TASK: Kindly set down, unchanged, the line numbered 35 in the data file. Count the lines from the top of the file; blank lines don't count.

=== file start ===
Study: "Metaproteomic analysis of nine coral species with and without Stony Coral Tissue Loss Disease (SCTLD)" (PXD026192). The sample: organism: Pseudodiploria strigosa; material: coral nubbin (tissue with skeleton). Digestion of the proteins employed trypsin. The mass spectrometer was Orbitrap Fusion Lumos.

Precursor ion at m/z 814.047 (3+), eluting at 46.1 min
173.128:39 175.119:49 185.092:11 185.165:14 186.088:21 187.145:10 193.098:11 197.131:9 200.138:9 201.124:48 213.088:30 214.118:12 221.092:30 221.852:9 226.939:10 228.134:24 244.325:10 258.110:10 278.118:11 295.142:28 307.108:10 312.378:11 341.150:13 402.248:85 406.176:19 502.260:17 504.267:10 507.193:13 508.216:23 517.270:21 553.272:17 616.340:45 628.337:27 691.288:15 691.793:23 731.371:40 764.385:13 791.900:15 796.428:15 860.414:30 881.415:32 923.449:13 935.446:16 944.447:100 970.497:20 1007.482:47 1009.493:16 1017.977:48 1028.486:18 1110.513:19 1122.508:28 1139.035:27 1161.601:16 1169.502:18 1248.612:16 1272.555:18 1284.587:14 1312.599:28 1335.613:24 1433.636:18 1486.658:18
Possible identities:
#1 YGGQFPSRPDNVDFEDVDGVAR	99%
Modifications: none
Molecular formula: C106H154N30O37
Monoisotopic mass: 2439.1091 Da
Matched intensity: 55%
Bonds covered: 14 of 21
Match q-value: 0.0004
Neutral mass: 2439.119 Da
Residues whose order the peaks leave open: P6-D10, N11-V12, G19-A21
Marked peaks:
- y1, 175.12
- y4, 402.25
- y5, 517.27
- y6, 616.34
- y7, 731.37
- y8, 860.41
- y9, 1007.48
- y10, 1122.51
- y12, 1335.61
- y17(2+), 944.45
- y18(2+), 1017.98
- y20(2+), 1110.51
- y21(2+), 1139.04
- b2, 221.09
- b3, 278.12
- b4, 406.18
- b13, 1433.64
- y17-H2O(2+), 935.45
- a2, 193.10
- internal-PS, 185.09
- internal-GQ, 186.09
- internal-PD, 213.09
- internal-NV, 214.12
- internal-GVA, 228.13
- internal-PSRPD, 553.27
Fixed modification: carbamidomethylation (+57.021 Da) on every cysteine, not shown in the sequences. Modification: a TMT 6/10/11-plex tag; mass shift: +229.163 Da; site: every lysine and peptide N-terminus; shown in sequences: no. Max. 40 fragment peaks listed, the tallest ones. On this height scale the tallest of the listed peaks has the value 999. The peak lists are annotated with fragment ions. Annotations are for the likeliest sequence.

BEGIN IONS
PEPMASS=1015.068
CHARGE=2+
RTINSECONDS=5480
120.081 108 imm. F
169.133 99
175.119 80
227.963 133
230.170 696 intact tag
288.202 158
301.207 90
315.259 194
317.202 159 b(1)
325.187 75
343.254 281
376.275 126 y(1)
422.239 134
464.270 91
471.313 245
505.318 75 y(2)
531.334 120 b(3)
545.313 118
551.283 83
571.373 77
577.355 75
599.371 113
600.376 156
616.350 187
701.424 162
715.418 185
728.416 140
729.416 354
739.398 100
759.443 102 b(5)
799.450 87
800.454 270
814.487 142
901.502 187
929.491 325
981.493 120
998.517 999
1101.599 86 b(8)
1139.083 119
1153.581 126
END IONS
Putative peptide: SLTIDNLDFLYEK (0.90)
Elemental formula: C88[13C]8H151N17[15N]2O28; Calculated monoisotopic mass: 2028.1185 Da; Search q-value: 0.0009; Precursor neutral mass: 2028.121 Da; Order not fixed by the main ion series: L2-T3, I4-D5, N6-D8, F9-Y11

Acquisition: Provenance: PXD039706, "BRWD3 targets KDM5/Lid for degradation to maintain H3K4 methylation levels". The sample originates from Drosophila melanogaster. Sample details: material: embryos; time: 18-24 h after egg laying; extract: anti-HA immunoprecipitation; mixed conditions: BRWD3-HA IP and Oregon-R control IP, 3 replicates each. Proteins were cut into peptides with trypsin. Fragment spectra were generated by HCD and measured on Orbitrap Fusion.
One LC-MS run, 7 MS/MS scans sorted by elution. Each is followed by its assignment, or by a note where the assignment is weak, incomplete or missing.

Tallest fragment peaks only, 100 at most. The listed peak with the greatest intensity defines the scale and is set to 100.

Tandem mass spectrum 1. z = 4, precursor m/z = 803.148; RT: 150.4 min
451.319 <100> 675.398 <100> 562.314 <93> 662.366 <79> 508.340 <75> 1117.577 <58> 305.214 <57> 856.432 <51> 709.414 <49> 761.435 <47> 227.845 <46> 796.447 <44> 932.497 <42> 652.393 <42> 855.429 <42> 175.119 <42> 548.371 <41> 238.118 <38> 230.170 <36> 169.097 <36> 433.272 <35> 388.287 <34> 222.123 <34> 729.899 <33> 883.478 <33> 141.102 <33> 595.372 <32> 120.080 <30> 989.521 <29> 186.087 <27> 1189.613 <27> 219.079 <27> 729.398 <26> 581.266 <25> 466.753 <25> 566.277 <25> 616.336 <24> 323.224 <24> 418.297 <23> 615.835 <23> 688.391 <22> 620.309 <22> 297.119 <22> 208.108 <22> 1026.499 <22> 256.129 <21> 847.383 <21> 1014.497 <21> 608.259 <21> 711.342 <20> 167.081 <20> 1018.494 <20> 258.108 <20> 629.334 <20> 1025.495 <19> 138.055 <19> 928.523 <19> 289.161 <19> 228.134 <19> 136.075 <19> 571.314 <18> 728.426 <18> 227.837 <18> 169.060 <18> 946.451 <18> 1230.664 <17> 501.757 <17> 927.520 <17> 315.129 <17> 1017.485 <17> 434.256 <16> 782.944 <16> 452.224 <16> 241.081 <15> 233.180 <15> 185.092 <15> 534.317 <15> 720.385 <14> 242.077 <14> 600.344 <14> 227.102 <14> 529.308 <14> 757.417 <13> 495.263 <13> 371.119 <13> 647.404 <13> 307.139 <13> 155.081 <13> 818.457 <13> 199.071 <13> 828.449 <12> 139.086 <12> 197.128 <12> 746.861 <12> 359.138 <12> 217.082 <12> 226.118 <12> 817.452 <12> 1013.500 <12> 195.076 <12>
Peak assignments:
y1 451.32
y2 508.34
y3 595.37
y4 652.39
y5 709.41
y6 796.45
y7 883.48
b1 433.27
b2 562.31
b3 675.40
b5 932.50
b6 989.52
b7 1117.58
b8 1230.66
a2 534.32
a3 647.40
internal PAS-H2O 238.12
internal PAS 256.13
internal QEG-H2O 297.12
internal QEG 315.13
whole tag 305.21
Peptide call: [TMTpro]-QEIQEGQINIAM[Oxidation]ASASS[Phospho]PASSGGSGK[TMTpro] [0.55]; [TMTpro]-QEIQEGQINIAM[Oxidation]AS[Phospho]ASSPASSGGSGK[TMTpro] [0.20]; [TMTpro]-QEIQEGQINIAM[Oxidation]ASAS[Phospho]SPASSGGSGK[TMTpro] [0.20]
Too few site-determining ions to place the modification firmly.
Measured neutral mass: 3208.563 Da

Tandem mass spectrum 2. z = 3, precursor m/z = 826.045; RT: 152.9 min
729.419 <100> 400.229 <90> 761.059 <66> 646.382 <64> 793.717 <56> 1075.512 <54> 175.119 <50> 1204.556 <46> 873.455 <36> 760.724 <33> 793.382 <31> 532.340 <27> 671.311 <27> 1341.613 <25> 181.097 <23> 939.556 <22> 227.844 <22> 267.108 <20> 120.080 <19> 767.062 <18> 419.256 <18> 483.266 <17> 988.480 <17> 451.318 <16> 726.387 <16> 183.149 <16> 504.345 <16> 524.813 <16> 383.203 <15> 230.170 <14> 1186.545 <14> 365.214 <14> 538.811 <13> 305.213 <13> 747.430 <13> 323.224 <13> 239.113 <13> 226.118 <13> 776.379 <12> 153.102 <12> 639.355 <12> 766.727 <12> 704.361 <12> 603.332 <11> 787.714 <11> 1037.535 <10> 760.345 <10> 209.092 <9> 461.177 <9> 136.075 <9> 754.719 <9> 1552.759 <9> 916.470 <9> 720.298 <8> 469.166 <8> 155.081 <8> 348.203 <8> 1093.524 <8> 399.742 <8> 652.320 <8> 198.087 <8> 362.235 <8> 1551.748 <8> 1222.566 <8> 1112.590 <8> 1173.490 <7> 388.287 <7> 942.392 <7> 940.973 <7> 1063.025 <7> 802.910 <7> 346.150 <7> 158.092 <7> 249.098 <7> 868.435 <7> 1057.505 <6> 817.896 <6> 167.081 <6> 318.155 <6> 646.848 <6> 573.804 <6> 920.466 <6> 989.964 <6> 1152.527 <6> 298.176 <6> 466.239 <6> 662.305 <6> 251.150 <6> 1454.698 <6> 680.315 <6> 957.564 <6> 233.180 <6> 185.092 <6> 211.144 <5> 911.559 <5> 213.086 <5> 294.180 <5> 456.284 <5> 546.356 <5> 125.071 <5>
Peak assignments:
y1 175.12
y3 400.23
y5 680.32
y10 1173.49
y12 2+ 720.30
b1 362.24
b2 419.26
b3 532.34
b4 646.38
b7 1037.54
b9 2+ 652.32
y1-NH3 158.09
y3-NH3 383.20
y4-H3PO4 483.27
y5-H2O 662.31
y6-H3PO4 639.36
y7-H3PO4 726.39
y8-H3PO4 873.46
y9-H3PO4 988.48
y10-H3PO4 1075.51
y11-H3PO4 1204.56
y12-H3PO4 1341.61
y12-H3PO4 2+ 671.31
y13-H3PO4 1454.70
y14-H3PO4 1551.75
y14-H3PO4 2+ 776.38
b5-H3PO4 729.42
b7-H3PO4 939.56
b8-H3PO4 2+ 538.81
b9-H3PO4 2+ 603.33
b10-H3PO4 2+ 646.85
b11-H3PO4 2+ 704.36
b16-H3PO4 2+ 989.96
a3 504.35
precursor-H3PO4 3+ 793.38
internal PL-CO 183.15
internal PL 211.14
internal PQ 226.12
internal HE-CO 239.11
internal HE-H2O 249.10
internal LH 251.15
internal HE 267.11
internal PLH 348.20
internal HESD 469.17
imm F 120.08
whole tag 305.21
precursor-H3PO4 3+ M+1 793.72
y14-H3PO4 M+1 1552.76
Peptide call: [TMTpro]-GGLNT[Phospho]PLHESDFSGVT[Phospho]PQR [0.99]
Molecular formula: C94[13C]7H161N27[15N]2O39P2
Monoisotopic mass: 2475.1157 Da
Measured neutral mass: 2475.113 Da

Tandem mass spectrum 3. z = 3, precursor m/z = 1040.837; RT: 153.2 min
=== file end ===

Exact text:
- internal-GQ, 186.09